Kenneth Branagh's adaptation of Love's Labour's Lost is set in 1939 Europe, as the King of Navarre (Alessandro Nivola) and his three comrades (Branagh, Matthew Lillard and Adrian Lester) pledge to give up women for three years while they emerse themselves in higher learning. But a visit from the Princess of France (Alicia Silverstone) and her attendants (Natascha McElhone, Emily Mortimer and Carmen Ejogo) upsets the men's plans for an ascetic existence.

In order to appear as though they are upholding their oath, the men use furtive means to court the women. Misunderstandings result before the men finally realize they have each broken the pact. Thus, they decide to pursue the women openly. Merriment abounds until the news arrives that the Princess' father has died and the women must return home. After France falls to the Nazis, the men join the Allied battle, help win the war, and reunite with the women on VE Day.

Kenneth Branagh was more influenced than we knew after appearing in Woody Allen's Celebrity. Not only did Branagh mimic Allen throughout that film, he apparently became enthralled with the idea of making an old-fashioned musical comedy featuring songs from the 1930s, something Allen had done in Everybody Says I Love You.

Of course, the big difference between Allen's film and Love's Labour's Lost is that Branagh uses a classic play on which to peg his songs and dances. (The play is truncated to fit the musical interludes, although, for some reason, the Bard does not even rate a screenplay credit.) Neither updating nor adding songs to Shakespeare constitute a new sort of thing, but it's still a major achievement to get a movie like this made today. It may even be harder to lovingly recreate such a genre than to savagely deconstruct it.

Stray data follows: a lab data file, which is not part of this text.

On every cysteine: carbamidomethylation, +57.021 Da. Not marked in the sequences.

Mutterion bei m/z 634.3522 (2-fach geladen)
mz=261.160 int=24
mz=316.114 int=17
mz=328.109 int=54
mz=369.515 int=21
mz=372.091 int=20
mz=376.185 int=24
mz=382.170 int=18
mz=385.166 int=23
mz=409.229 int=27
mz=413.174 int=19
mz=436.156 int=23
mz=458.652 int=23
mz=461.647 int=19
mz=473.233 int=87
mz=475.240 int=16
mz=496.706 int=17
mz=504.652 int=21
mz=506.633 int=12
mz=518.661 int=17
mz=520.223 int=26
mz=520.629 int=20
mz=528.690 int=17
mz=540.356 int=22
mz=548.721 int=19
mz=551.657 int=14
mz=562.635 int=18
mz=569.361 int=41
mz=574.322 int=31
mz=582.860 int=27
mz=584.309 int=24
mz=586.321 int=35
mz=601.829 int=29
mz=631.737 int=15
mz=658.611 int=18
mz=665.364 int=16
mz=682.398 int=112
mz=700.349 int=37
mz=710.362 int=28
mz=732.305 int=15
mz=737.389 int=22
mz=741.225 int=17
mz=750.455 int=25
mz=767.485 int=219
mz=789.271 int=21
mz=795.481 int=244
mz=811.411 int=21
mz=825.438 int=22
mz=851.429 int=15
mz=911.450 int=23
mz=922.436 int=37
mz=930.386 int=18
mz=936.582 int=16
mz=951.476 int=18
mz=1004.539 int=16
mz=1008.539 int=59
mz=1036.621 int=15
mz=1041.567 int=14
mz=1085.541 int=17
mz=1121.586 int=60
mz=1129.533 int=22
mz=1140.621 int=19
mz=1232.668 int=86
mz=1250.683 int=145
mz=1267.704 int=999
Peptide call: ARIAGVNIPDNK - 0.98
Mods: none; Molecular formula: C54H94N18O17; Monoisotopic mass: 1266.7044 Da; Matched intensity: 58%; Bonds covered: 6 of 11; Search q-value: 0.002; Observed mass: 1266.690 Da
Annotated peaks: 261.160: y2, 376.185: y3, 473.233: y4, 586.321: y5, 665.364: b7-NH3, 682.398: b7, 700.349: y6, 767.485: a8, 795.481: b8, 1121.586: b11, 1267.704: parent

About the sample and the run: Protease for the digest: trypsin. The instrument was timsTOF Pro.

Ah, but therein lies the rub. The effort shows and the results are uneven. On the plus side, Branagh cleverly blunts the usual criticism of musical-comedy screenplays (that they're flimsy) by using the Bard's original poetry (although the plot isn't really any better than the old Astaire-Rogers originals). Branagh also uses great song standards by George Gershwin, Irving Berlin, Jerome Kern and Cole Porter (only Gershwin's 'I'd Rather Charleston' is somewhat obscure). The widescreen production looks attractive, from the stylized sets to the cast of young leads (McElhone, Nivola, Lester and a surprisingly able Matthew Lillard are the best in the cast). And the 'color-blind' casting is commendable, despite a line that refers to the black Lester as 'pale.'

On the debit side, some of the performers lack the skills required for Shakespeare-or musical comedy, for that matter: Silverstone makes a particularly callow and petulant leading lady, and Nathan Lane and Timothy Spall contribute woeful low-comedy shtick (Lane even does a Se˜or Wences imitation out of nowhere). Branagh's cutting and dissolves mask some of the barely competent hoofing, but perhaps it would be suicidal for any performer to attempt Astaire-Rogers routines. Unlike the richly integrated Kiss Me Kate, Love's Labour's Lost even begs the question: Why have production numbers at all? Lester does well by his solo, 'I've Got a Crush on You,' but after a few songs, the film's biggest novelty wears thin. One ensemble, a 'hot,' Fosse-inspired version of 'Let's Face the Music and Dance' (featuring close-ups of skin-licking) spoils the engagingly chaste mood of the piece.

Yes, sadly, some of Love's Labour's Lost is laboured, indeed.

--Eric Monder